It's not official. But China appears to be the first developing country that will do away with the traditional incandescent light bulb.
Chief Executive Officer for the Global Environment Facility Monique Barbut told Reuters news agency this week that her organization is starting a global campaign to ban all inefficient light bulbs and said China has agreed to join.
China is expected to officially announce its participation in December, according to the media outlet, which also said the country's transition away from the inefficient lighting will be made in the next 10 years.
The move comes after Australia in February banned the bulb and California began considering a similar measure. And after Wal-Mart this week announced it already reached its goal of selling 100 million energy-efficient fluorescent bulbs this year.
The maneuvers also help brighten the adoption rates of alternative bulbs including compact fluorescent bulbs and light-emitting diodes (LEDs). And traditional big name lighting companies are already feeling the pressure.
General Electric (NYSE: GE) said Thursday it will cut 1,400 hundred jobs from its lighting division and shut down plants in Brazil and the United States. The industry giant explained the restructuring is meant to help the company respond to global energy-efficient demands by increasing its high-tech lighting offerings.
GE's appetite for such lighting technology has spurred Wall Street rumors that the company will satisfy some of its hunger with an acquisition, specifically by buying LED-maker Cree (NSDQ: CREE).
But Cree has had a rough week. The Durham, N.C.-based company's stock took a 11.5 percent nosedive Wednesday after a Canaccord Adams analyst predicted the company will miss December expectations. The news drove shares down $3.75 to $28.97.
Greentech Media met with Cree's CEO Chuck Swoboda to talk about whether global interest will drive the lighting market, as well as his response to company shares plummeting.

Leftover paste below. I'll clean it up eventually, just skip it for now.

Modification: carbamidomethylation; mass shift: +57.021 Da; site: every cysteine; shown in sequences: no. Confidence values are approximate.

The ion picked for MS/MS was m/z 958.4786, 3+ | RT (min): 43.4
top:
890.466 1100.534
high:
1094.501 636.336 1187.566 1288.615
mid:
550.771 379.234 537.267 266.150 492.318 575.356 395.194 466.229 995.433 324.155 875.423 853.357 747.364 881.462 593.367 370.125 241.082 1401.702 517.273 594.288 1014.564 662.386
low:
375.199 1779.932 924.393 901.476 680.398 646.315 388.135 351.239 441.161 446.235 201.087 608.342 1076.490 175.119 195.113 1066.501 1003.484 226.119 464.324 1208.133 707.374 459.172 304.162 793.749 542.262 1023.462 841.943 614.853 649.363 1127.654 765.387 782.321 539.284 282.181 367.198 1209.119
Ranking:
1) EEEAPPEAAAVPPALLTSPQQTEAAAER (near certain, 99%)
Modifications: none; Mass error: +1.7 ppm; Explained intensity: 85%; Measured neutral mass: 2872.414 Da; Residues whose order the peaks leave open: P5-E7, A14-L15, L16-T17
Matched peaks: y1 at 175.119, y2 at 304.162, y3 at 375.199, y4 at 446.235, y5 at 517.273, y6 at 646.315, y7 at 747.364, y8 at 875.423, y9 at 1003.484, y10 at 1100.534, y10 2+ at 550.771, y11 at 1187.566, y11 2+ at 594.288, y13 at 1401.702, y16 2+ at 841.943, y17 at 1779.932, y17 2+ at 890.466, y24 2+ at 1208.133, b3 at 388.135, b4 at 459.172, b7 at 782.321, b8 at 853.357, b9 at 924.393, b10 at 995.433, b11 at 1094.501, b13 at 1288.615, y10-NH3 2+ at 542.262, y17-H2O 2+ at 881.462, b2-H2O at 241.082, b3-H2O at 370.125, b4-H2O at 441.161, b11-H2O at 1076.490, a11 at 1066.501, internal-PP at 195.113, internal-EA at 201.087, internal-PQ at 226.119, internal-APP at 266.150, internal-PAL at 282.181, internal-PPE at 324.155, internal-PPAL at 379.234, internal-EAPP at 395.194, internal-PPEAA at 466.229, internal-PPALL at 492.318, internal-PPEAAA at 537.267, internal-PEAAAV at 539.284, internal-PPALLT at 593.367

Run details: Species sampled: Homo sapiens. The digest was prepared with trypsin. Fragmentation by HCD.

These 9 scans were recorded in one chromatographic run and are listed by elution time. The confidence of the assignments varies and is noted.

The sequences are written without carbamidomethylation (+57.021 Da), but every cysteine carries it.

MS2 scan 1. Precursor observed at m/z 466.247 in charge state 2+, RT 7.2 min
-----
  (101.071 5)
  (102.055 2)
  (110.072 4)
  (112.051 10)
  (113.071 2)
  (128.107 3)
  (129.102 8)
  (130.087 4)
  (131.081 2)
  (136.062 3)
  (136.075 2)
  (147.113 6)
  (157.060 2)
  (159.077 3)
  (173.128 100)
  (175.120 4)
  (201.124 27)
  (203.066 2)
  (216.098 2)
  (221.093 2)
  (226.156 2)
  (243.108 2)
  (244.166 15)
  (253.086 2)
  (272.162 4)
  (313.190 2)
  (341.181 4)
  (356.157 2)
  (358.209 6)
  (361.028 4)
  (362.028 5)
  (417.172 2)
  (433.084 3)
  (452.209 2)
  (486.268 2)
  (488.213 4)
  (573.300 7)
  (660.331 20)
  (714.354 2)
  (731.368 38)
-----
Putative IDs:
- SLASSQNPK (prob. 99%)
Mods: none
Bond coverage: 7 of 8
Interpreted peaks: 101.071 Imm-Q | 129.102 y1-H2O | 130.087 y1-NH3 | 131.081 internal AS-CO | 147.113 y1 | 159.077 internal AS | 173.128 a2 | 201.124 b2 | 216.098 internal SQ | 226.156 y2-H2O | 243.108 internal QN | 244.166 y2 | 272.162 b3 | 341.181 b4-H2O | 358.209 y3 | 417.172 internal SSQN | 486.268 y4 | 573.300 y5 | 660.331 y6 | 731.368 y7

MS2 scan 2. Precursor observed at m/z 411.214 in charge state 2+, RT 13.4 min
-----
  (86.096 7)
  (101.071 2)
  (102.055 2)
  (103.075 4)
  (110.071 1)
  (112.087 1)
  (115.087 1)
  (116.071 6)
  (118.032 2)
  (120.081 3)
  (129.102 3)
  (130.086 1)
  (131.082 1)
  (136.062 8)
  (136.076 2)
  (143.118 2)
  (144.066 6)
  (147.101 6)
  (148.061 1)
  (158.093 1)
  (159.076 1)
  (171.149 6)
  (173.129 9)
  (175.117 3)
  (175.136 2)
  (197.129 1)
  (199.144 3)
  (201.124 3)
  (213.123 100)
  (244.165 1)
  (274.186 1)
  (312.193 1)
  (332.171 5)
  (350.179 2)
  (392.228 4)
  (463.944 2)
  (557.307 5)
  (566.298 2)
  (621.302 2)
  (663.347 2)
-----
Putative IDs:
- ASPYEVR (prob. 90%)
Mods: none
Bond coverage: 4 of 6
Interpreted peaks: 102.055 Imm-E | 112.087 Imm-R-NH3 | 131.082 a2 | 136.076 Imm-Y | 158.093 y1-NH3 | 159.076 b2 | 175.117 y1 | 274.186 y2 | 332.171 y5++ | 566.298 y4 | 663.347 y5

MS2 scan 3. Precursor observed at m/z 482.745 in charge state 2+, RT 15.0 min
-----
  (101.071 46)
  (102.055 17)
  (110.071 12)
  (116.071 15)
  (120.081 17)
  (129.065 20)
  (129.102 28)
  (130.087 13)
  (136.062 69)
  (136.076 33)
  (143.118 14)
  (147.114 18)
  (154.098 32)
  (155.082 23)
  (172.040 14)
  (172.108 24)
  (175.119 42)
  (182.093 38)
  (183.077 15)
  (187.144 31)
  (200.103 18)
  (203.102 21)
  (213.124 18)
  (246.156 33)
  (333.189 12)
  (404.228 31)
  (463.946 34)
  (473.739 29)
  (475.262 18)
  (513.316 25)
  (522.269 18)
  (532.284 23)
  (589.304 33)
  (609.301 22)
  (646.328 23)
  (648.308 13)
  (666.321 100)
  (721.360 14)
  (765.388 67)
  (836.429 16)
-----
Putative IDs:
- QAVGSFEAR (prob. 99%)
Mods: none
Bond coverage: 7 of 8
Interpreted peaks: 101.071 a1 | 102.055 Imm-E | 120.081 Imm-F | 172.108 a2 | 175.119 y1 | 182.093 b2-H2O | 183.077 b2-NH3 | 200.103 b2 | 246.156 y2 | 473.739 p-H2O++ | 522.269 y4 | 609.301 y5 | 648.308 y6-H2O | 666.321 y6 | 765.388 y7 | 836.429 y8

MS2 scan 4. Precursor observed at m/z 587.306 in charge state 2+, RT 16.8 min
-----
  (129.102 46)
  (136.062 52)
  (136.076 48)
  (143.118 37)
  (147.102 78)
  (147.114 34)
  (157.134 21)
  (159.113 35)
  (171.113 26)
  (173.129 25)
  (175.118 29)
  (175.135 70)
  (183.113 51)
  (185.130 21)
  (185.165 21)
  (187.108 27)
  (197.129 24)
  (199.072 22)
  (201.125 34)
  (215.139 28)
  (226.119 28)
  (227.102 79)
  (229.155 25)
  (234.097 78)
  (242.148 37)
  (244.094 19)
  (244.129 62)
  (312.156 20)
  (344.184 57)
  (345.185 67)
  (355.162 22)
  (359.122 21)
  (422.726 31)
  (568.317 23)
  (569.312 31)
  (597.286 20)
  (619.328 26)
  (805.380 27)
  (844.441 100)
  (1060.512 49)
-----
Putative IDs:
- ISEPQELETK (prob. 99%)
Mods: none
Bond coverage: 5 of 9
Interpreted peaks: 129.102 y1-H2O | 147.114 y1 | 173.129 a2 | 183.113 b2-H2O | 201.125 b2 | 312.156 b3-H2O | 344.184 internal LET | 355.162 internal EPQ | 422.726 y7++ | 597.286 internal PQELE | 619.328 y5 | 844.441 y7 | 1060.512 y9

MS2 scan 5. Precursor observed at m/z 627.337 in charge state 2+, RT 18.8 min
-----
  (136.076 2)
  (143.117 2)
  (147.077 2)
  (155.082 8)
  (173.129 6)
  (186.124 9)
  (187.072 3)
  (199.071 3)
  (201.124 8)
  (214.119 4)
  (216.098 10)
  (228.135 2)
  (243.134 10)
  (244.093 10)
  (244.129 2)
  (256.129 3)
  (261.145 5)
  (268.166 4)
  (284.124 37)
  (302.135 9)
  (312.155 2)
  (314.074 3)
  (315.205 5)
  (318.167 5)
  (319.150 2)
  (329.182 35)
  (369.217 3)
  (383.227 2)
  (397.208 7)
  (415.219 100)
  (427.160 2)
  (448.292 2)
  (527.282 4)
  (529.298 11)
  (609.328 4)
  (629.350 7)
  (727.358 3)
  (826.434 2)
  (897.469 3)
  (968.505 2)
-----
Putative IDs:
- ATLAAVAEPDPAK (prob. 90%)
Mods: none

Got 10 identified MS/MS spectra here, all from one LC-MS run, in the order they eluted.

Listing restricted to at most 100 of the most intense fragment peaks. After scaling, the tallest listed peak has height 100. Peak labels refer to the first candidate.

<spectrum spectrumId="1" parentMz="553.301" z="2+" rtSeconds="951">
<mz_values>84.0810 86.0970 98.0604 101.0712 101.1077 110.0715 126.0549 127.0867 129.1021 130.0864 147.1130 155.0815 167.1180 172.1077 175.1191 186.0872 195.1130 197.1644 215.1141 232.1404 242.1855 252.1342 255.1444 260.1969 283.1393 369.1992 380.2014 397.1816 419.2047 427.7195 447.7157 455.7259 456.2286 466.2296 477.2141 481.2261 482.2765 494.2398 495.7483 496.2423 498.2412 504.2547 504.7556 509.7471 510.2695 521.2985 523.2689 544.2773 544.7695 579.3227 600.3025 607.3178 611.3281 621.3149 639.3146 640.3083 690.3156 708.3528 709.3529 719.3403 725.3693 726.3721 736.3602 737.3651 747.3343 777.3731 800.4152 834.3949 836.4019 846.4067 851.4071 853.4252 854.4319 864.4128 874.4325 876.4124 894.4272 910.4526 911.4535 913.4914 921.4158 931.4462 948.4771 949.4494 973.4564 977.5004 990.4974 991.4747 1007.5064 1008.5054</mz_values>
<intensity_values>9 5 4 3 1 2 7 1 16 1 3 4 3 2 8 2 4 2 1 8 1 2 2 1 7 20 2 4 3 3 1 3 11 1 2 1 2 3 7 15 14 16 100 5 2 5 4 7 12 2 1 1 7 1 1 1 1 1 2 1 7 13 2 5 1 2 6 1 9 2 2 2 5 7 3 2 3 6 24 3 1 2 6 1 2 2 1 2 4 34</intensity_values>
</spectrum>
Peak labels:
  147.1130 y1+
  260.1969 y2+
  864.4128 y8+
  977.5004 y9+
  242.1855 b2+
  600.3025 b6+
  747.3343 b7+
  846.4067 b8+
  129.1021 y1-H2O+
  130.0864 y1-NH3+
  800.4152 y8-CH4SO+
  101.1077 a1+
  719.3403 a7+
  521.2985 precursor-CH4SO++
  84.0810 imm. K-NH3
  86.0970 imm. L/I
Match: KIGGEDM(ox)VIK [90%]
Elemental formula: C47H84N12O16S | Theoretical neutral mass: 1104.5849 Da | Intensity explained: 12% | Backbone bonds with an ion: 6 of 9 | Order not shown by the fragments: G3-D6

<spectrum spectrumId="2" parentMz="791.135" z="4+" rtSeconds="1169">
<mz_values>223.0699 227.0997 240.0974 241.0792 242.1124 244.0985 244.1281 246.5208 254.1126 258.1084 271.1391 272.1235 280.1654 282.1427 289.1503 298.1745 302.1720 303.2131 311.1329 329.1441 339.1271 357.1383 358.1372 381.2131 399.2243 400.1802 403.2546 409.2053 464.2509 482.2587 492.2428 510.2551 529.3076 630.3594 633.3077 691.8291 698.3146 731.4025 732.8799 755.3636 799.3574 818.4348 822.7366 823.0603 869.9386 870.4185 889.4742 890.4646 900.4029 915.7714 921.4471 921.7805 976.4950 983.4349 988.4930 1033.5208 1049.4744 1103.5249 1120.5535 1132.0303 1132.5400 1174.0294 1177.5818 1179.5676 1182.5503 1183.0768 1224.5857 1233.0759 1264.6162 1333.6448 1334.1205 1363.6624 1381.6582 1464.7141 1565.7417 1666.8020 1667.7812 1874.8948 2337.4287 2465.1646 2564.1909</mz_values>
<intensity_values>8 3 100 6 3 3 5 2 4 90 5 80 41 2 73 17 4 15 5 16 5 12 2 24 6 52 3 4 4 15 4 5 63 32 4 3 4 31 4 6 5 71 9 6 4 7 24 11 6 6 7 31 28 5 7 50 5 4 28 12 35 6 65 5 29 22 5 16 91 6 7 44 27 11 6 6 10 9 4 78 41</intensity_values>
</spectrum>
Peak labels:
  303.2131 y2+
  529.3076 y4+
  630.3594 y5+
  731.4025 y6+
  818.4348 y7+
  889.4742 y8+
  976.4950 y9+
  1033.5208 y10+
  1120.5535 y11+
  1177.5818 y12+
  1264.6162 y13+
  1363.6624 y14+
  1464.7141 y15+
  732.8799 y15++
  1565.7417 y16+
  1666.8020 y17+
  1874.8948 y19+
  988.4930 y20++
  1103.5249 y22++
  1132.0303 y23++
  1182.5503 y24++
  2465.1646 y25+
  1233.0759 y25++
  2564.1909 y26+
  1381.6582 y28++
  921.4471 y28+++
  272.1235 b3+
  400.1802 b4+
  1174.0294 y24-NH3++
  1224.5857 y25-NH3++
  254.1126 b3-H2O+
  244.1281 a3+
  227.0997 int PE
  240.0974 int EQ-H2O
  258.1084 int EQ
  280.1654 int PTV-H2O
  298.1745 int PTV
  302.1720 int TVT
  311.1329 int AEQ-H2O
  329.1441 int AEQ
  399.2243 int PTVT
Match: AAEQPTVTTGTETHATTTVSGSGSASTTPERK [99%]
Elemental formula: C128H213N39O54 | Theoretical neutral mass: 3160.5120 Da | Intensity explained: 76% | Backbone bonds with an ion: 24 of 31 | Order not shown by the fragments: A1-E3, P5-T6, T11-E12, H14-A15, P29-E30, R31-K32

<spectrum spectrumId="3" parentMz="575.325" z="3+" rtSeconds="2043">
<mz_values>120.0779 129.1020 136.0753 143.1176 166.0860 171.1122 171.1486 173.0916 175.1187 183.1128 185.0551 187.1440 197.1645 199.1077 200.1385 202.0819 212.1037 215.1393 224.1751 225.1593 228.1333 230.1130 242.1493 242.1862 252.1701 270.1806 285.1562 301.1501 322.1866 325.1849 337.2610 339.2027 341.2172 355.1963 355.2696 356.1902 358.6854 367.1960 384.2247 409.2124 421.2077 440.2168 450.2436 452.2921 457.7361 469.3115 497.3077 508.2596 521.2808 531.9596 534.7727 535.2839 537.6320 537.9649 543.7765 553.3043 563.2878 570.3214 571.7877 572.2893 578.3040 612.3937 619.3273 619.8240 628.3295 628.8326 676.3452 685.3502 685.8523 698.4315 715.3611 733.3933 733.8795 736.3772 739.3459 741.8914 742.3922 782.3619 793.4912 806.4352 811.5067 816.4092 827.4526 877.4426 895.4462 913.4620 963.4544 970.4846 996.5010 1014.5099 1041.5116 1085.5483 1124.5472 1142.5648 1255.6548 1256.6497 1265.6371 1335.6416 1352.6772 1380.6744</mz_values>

Q: Competition in energy-efficiency lighting is heating up. How do you see the lighting industry changing?
A: Fundamentally the real competitors today are the light bulb companies. And they want to sell you a light bulb, and they want to sell you that light bulb over and over and over. That model is going to go away because we are going to sell you a light source that is going to have a lifetime of 10, 20 years, not six months.
Q: How much of a role will policy initiatives, like Australia's light bulb ban, play in LED's adoption?
A: I think awareness is changing because of all the policy initiatives. One of those by itself doesn't drive it. But it does drive awareness.
Q: Do you think subsidies would help drive growth?
A: Are subsidies good? Sure. But we don't think LEDs require subsidies to make the business case today. There are examples where you can cost justify LED lighting against most conventional technologies, especially in the outdoor applications where lighting is on a large portion of the day. Think about parking garages, [24/7] operations. We can already drive a payback cost today in terms of energy and maintenance savings.
Q: What challenges still face LED lighting?
A: I think the technology is coming. There is clearly an upfront cost you have to pay to do this. But obviously as LEDs get brighter, then the number of LEDs required make the fixtures get cheaper and also makes the payback go up because the energy efficiency is better. I think the challenge is that we have to build scale, whether that be management scale, manufacturing scale on a global bases, or even scale of channels to drive this technology into the market.
Q: What role will lighting play in reducing climate change, especially in China?
A: We've got to find new sources and cleaner sources of energy. But we could flat out reduce the consumption. What's interesting is that this concept is driven at the highest levels in places like China, where they can't grow their economy. They have to have LED lighting because there is not enough energy to keep going down this road the way they are going.
Q: As you know, a Canaccord Adams wrote in a note to investors this week that Cree will miss December expectations due to customer losses in its core business. Is there any truth to the claim?
A: Cree actually doesn't have any December expectations, so I'm not sure how we could miss them since there aren't any. That being said, there is going to be speculation and differences of opinion.
Q: Well, are you experiencing any customer loss?
A: We have an earnings call on October 18th where our results will be reported and they will speak for themselves.
Q: How about those rumors that GE wants to acquire Cree?
A: That's someone else's speculation. We clearly cannot and do not want to comment about that.
Q: At the end of the day how will energy-efficient technologies pan out against renewable energy technologies?
A: It's frankly cheaper to save energy than, sometimes, it is to find a new source. And we have to do both. But we can do one now.